2008 Update

The web pages in the "about" section of our website really tell the public story in the words we like best, as well as our goals and workplans. I am particularly fond of the way we link the Great Lakes with the ocean. From my perspective, here's our story:

 Map of Lake Erie showing the route of the COSEE-GL Shipboard and Shoreline Science cruise
The first marine and aquatic education research done at Ohio State in 1979 showed that Ohio students knew more about the oceans than about the Great Lakes, and felt more positively about the oceans too! There was actually little public information out there, and no curriculum linkage at all, for information about the Lakes. No wonder there was no knowledge! On the other hand, the salty coasts had their television adventurers, scientists and documentaries spreading the word about the oceans.

Since that time the Sea Grant educators have worked in the eight separate Great Lakes states to develop education programs about the North Coast, but COSEE gives us a chance to work collectively for the entire region. We are so enthusiastic about sharing the wonders and science of the Lakes! And about spreading the word that salt is not what makes a sea! When we study the lakes, we study all the ocean sciences with the same tools and theories and training.

Our territory spans 7°30' of latitude and nearly 16° of longitude, and our shoreline is longer than the Atlantic Coast! Our area is home to one quarter of the US population, and includes eight states, two countries and the First Nations tribes. We also have a staff of experienced and congenial partners in Sea Grant education in our states and in our NOAA lab, the Great Lakes Environmental Research Laboratory. When we developed our proposal, we focused on things we knew we could do well, and determined how to enlarge them for wider service and specific ocean relevance.

Teachers snorkeling on a shipwreck during the Lake Huron Exploration Workshop 
Our goals, like all COSEEs, relate to enhancing marine and aquatic literacy through connecting educators, students and the public more directly with the science of the lakes. We want our scientists to be better equipped to reach out to schools and the public with their important messages. We want our teachers and informal educators to know about the high quality curriculum materials available to teach about the Lakes, and to relate them to the oceans. We have the additional goal of increasing access to science among the Native Americans of the region and the many minority groups throughout the large urban areas and rural parts of our area.

In the days before COSEE, our collective experience leaned toward teacher education and curriculum development, so our Center's focus is that kind of contribution, now with more regional and oceanic emphases than was previously possible. Because we are within Sea Grant institutions, we have immediate and collegial access to science researchers, and are networked into the science reporting outlets. Bringing more scientists into contact with educators, and running a School for Scientists to help them reach out, is an exciting part of what we do in COSEE Great Lakes!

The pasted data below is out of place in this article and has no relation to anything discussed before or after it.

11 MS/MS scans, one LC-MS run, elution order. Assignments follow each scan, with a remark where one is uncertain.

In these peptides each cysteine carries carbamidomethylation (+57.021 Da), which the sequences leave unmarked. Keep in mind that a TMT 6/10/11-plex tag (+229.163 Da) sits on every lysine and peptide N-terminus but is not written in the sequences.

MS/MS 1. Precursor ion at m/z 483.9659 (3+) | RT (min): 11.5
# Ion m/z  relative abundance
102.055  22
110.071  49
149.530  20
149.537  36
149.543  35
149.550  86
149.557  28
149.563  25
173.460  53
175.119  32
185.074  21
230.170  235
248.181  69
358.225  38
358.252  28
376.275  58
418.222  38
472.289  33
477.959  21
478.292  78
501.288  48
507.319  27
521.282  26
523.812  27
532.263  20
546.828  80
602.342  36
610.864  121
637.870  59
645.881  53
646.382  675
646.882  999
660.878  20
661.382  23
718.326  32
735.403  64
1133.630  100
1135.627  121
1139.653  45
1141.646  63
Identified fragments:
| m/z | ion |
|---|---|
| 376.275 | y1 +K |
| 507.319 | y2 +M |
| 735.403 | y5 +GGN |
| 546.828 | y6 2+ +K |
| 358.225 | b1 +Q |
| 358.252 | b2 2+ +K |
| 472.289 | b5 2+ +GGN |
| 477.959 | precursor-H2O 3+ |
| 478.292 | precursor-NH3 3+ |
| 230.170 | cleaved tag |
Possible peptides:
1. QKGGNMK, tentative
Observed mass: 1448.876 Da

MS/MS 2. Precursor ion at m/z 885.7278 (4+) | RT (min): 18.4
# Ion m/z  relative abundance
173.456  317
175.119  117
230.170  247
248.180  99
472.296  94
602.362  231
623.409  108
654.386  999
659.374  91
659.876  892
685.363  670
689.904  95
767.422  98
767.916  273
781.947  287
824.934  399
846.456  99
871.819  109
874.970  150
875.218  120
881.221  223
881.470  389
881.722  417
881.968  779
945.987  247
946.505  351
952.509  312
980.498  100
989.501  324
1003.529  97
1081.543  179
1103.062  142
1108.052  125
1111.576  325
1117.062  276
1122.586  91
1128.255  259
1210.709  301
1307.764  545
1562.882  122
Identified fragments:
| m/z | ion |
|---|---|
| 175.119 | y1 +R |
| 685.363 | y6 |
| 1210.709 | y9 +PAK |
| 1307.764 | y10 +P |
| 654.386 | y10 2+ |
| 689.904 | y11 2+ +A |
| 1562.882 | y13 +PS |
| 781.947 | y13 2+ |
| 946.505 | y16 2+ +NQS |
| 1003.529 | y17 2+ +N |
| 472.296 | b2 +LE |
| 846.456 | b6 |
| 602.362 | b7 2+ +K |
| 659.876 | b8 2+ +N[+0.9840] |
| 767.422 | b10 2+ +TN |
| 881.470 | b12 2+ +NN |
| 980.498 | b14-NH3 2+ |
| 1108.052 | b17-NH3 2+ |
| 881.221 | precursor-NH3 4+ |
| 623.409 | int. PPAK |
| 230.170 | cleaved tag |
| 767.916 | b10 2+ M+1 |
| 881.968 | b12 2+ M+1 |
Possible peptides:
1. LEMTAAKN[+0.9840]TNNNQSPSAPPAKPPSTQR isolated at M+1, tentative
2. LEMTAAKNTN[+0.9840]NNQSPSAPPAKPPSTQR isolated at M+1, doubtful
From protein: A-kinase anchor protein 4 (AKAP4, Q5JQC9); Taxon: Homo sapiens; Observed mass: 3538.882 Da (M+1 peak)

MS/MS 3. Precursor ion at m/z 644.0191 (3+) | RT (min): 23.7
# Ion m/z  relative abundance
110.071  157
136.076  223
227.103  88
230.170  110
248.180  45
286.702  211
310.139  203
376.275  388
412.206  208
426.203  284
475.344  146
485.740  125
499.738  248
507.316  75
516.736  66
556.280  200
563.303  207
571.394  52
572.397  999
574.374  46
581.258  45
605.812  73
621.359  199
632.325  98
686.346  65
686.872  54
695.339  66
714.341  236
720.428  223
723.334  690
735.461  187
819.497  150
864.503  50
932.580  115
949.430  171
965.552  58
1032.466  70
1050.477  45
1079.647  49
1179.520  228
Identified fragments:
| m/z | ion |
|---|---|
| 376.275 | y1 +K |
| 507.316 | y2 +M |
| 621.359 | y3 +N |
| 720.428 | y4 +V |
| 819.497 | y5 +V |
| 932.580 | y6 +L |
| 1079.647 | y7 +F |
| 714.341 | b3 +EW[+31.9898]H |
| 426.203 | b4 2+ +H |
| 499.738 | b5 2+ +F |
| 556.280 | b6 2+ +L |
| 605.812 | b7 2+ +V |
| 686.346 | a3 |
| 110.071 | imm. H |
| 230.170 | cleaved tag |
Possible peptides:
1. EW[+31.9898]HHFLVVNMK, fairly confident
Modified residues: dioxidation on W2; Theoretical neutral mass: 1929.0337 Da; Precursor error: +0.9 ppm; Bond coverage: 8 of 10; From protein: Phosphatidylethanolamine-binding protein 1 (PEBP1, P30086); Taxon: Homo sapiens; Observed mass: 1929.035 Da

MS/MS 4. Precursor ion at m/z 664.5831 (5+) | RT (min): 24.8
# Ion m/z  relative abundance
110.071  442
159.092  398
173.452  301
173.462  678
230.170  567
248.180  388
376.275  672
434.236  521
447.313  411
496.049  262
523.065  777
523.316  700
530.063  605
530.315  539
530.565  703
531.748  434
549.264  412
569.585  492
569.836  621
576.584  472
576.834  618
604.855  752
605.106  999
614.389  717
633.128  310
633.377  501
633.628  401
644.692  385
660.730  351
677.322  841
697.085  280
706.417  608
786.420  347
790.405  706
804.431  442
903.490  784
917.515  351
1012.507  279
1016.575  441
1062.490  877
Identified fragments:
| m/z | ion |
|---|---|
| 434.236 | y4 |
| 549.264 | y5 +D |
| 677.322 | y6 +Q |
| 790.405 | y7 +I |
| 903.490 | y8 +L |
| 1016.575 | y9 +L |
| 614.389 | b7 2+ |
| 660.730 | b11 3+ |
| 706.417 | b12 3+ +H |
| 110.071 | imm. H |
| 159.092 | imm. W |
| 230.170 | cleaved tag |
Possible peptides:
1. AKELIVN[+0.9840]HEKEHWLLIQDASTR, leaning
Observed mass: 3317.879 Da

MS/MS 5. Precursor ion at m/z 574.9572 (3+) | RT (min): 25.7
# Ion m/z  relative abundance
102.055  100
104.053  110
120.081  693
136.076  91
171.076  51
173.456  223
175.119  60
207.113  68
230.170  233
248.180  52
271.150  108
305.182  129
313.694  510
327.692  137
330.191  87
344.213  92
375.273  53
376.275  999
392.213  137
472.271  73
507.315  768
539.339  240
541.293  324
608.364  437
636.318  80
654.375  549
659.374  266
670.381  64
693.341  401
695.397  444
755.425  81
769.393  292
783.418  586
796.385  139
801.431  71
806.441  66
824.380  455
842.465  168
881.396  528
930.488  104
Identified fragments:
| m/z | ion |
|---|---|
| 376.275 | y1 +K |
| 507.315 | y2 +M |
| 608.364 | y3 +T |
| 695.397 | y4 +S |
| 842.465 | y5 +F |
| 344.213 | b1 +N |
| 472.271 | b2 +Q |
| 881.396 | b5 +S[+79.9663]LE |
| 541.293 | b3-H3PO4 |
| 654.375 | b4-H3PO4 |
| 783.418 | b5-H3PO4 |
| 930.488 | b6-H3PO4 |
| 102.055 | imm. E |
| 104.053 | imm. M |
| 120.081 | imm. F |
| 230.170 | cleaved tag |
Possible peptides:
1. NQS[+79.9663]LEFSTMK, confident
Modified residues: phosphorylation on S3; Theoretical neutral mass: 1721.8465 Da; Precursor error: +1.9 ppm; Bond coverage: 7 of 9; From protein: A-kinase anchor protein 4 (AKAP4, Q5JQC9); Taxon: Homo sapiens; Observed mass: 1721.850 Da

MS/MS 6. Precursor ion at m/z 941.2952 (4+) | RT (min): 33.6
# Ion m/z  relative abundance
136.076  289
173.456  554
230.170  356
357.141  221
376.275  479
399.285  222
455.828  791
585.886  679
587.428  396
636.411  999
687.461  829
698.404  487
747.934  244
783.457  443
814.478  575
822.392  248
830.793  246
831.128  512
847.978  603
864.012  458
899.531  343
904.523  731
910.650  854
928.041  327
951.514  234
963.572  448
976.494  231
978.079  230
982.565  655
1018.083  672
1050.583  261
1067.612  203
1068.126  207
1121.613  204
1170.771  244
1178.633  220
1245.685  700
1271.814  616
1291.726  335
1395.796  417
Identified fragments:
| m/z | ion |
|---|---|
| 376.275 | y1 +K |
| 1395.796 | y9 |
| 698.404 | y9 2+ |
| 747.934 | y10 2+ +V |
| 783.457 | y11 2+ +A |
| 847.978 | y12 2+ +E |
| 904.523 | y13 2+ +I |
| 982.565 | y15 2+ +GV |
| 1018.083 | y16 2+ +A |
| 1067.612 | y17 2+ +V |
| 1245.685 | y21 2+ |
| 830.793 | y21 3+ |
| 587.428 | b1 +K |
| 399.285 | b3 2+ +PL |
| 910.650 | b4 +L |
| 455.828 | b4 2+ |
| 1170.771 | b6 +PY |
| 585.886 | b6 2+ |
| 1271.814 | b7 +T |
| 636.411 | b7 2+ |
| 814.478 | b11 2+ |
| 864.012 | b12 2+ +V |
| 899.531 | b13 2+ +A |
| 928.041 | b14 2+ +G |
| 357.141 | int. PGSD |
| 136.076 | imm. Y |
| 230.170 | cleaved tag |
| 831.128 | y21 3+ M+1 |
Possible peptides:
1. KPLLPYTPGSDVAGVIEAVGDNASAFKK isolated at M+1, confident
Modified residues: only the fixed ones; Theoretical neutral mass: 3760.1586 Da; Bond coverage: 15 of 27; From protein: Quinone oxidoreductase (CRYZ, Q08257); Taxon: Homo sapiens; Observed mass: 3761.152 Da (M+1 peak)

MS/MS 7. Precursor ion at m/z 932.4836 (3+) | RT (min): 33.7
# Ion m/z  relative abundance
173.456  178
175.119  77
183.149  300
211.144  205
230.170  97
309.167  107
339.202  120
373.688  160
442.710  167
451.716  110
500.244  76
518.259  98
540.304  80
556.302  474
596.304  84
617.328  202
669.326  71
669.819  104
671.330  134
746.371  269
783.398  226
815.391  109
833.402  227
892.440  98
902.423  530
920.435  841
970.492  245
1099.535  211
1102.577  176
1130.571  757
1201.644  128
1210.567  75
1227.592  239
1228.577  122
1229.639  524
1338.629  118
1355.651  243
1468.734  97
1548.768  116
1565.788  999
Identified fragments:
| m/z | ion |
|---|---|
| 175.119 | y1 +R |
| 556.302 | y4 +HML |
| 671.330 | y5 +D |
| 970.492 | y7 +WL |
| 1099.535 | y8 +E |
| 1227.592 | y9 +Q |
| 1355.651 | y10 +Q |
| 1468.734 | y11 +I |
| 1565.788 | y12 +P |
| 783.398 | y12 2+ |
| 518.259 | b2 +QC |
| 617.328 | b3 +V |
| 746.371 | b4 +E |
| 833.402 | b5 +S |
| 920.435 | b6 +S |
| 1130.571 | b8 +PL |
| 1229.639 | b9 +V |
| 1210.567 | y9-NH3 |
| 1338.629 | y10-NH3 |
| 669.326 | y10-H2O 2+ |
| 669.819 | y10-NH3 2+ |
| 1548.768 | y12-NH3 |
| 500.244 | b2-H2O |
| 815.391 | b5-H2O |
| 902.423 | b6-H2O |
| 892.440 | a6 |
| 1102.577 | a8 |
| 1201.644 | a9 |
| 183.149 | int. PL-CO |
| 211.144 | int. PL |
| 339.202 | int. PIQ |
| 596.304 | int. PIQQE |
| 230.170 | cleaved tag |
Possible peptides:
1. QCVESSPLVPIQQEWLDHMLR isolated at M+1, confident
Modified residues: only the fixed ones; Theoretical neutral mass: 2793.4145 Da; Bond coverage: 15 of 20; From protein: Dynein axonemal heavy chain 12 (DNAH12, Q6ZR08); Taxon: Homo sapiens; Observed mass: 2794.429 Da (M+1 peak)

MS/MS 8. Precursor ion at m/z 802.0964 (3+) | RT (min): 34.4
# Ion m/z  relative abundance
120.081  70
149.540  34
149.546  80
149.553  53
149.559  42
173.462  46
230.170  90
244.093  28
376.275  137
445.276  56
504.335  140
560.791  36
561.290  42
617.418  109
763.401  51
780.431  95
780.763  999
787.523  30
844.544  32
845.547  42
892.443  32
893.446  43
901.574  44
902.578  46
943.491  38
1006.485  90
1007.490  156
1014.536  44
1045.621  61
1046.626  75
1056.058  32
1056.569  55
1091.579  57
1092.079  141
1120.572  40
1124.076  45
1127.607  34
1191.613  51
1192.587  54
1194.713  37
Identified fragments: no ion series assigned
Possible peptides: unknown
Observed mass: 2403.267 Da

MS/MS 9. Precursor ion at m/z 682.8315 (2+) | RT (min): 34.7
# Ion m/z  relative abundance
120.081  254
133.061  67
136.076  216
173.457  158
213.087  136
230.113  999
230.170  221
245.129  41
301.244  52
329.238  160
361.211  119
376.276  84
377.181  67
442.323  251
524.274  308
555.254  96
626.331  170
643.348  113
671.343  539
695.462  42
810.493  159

We knew we couldn't do everything at once, so we built our primary activities along a geographic line that you'd take if you paddled to the sea. There's a children's book about that idea and we base our work on a flow, like the little carved canoe did. We deal with progressions: from freshwater to salt, from watershed to sea; and with progress: from historical water quality issues to current challenges; from traditional science methods to GLOS technology; from fragmented management to an ecosystem approach.

This translates into how our programs developed. Our big Lake Exploration Workshop began with Lake Superior in 2006, then moved to Lake Huron in '07.

 Researchers and teachers checking on fyke nets, revealing wetland health and the presence of invasive species
For teachers (grades 4-10) to learn more science and interact closely with scientists there are: weeklong (land-based) workshops every summer to focus on one lake; weeklong shipboard and shoreline workshops every summer, aboard the USEPA R/V Lake Guardian, on a different lake than the land workshop; online workshops with the College of Exploration, 1-2 weeks per year on different science topics. (We had 400 participants for the first offering!); Marine Immersion scholarships for 20 regional teachers to attend summer programs offered by others (including an exchange with COSEE Southeast); Teachable Moment one-day workshops offered in each Lake basin, two per year per lake.

For students to have direct science experiences: O'LAKERS grants to schools and education providers, every year, every state (Ocean/Lake-Aware Kids Engaged in Relevant Science); and for online learning we are developing a high school course on Great Lakes Ecology.

For scientists to learn about education outreach, in addition to the workshops: Educators House Calls (in which five teachers spend a day with five scientists, learning science and teaching about their education needs). We had three House Calls in 2006-7 and three in 2008-9, in different states; School for Scientists symposium at the main science meeting in the region in 2007 and 2009. (Presentations are posted for use at other times online.)

Curriculum: managed by one state, but input by all. We compiled Greatest of the Great Lakes CD as a start, and we now are adding saltwater components to make Fresh and Salt Curriculum for distribution Network-wide. We will be using GLOS (Great Lakes Observing System) as it develops, and we plan a curriculum and workshop focus for that in coming years.

Contributed by Rosanne Fortner